Are You Ready To Sell Your House And Move To A Retirement Community?


As Baby Boomers age, they are making tough decisions about their living arrangements.

Familiar with every creak in their home’s floorboards and often a friendly face for neighbors, they are coming to grips with the fact that moving on from the place where they raised their kids might be the right thing for them to do.

According to the 2024 Home Buyers and Sellers Generational Trends report by the National Association of Realtors, Baby Boomers accounted for 45% of sellers in 2023.

“Baby Boomers continue to dominate the home-selling market as they make pivotal decisions regarding their retirement living situations, whether it’s right-sizing or moving closer to loved ones,” Jessica Lautz, NAR deputy chief economist and vice president of research, said in a statement.

For some people between the ages of 60 and 78, dropping anchor in a continuing care retirement community – also known as CCRCs or life plan communities – is the most attractive option.

There are about 1,900 CCRCs across the country. They offer services, amenities, and care to help older adults age in place.

Twenty states — California, Florida, Illinois, Indiana, Maryland, Massachusetts, Michigan, Minnesota, Missouri, New York, North Carolina, Ohio, Pennsylvania, South Carolina, Texas, Washington, Wisconsin, Iowa, Kansas, and Virginia – have the most CCRCs, according to

So what do Baby Boomers need to know if they want to cash in on the equity in their homes and move into a CCRC?

Kevin McGee, CEO of Smith Senior Living in Chicago, told The Mortgage Note, “We always tell people to have a plan and make it your plan. So, by coming into independent living with the full continuum of care, they’re prepared for what the future may hold.”

McGee said that means living in a place where there is an established relationship with local hospitals and the support services people need as they age.

McGee’s relationship with Smith Senior Living dates back to his college days when his own grandmother moved into the community. She wanted to live in a vibrant environment for older people and her positive experience guided his career choices.

Teresa Bates, executive director at Edgemere in Dallas, said that programming that nurtures the physical, spiritual, intellectual, and emotional well-being of seniors can help them live a healthier and longer life.

In addition, “By providing all levels of living – independent living, assisted living, memory, and skilled nursing care – CCRCs make it seamless for a resident to transition to a different level of care should their health conditions change.”

There are tax benefits associated with living at a CCRC.

Liting Chuang, director of tax planning and associate wealth advisor for Bordeaux Wealth Advisors in Kirkland, Washington, said because CCRCs deliver ongoing medical care, the IRS and Tax Court have determined that a portion of the initial entry fee and monthly fees paid to CCRCs are allocable to medical care and deductible as a medical expense in the year paid.

CCRC residents who file income tax returns and itemize (files schedule A) would be able to claim medical expense deductions, according to Chuang. She emphasized it’s important to note that only medical expenses that exceed 7.5% of the payer’s adjusted gross income are deductible.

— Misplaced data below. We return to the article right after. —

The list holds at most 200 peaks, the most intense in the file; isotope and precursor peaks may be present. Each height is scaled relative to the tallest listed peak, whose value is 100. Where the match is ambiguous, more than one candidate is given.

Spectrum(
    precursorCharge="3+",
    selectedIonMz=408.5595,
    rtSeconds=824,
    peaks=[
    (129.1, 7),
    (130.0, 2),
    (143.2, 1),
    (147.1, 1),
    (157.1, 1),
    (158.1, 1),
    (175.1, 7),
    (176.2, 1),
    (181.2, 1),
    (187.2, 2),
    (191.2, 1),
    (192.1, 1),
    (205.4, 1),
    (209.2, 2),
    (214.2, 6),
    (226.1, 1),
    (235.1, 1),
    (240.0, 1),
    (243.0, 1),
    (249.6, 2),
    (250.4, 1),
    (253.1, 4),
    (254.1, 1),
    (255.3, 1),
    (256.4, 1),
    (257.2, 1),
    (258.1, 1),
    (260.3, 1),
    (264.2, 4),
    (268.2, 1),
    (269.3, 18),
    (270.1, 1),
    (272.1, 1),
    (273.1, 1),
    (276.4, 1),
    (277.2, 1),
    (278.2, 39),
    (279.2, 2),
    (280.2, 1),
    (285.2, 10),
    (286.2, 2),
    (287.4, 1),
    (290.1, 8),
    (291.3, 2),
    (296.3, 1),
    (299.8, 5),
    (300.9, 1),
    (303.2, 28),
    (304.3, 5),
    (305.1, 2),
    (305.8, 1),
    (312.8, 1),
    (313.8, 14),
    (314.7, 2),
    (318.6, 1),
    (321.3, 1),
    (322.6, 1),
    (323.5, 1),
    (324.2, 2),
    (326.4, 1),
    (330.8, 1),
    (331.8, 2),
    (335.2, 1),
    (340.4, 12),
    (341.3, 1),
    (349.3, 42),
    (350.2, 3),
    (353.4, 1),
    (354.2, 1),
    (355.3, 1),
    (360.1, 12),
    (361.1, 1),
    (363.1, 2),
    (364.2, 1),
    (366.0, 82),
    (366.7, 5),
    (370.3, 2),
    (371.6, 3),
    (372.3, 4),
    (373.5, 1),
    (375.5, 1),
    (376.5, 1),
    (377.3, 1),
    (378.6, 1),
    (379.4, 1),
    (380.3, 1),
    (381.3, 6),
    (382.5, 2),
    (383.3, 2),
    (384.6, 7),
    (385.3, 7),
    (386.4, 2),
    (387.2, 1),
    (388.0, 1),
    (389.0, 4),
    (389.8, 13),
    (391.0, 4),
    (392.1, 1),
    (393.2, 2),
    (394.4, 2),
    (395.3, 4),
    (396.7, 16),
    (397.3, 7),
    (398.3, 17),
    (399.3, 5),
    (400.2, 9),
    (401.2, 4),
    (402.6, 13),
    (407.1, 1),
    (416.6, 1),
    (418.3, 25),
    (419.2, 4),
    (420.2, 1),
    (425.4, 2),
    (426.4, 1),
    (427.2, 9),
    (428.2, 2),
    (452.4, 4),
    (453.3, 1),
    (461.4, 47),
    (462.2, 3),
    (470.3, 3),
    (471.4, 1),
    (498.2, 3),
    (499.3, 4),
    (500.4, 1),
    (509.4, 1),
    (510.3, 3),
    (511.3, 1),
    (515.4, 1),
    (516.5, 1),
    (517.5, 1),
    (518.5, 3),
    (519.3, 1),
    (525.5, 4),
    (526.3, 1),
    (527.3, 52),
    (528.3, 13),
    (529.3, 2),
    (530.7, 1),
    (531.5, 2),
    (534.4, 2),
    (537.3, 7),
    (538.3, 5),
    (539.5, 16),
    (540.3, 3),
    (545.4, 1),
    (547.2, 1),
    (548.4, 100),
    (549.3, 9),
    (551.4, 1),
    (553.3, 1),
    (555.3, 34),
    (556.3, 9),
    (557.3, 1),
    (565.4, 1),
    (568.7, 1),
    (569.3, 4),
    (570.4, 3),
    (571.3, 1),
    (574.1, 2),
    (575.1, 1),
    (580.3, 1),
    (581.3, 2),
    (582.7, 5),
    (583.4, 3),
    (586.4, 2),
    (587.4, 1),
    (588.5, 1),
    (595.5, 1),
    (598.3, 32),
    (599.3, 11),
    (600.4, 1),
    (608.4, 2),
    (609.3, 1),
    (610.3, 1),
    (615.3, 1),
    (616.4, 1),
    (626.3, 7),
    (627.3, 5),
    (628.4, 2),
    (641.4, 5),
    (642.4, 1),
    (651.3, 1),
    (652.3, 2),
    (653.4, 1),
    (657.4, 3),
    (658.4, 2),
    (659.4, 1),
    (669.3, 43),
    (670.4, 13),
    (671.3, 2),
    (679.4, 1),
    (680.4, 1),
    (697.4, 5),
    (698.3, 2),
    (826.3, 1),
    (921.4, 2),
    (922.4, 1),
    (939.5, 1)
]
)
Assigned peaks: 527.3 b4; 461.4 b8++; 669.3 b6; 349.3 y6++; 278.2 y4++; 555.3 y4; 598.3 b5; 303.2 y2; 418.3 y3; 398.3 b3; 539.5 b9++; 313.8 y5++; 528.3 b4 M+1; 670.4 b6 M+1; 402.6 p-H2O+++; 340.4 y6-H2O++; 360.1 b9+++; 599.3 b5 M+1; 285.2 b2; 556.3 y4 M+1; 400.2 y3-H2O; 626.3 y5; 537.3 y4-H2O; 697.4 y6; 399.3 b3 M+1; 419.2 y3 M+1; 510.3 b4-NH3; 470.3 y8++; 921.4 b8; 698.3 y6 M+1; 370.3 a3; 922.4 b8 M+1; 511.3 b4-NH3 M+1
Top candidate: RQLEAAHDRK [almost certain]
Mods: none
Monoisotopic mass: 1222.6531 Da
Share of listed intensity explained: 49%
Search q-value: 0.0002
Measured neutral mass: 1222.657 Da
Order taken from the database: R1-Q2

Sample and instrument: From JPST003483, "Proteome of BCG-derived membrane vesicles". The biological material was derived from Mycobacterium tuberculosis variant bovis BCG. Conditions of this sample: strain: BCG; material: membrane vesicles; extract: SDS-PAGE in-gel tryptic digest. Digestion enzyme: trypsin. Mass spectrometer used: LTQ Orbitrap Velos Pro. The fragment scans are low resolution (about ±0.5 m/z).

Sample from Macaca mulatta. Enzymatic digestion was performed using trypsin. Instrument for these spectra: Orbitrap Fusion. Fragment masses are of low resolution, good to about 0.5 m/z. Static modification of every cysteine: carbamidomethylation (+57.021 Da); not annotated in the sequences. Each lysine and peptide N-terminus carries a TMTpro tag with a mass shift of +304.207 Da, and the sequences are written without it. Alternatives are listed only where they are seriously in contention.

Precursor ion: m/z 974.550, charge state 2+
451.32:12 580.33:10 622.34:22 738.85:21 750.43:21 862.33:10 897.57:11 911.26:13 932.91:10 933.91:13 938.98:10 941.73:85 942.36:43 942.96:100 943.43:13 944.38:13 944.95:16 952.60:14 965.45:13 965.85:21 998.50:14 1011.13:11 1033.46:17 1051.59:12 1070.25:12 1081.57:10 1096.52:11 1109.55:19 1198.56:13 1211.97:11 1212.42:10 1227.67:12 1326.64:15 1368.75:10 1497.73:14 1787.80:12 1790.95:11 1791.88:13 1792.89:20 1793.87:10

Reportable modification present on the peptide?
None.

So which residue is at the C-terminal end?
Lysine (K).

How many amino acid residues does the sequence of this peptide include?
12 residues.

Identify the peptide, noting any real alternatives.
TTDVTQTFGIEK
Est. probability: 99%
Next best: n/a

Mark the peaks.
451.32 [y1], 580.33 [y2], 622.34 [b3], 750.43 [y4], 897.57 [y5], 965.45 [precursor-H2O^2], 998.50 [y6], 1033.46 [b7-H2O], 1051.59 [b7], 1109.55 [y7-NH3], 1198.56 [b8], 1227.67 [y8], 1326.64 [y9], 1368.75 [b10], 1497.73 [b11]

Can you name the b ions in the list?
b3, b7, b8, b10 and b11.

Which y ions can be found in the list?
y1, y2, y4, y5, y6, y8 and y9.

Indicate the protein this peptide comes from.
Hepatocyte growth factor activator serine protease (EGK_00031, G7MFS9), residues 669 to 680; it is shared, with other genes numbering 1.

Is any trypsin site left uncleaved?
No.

“If they’re a dependent of another taxpayer – their son or daughter, for example – the son or daughter might be able to claim eligible expenses as medical expenses on their income tax return, assuming total medical expenses exceed 7.5% of the adjusted gross income,” Chuang explained.

Proper planning, said Paul Ciccarelli, financial advisor and vice president at Ciccarelli Advisory Services, Inc., in Naples, Florida, can pay off by “maxing out the benefits.”

“In the event that the taxpayer has IRA assets, a ROTH conversion can make a lot of sense,” he told The Mortgage Note.

While a Roth conversion is normally taxable, the medical deduction on the entrance fee and maintenance fees at CCRCs can wipe out these taxes, Ciccarelli said.

“So you pay no taxes on the conversion from IRA to ROTH and get all the tax-free benefits that a ROTH IRA provides for both you and your spouse for the rest of your lives, plus 10 years.”

Affordability can be a challenge.

According to, entrance fees for CCRCs are typically between $50,000 and $500,000, with luxury options reaching as high as $2 million. Monthly fees vary between $1,500 and $10,000.

But Ciccarelli said that people who currently own their home and have invested in retirement savings are likely to be able to afford continuing care.

McGee said affordability is a hot topic because of the expected wave of seniors who will want to live in CCRCs.

“Are they saving enough? I think there will be a fair number of people who absolutely will be able to afford senior CCRC,” McGee said.

The challenge, he continued – for both seniors and the CCRC industry – is to meet the needs of middle-class people who do not have a pension or other sources of income.

“I think CCRCs will be viable, but we have to start to figure out how to meet the demands of that market,” McGee said. “I don’t have an answer, but it’s just something that we’re starting to scratch our heads about.”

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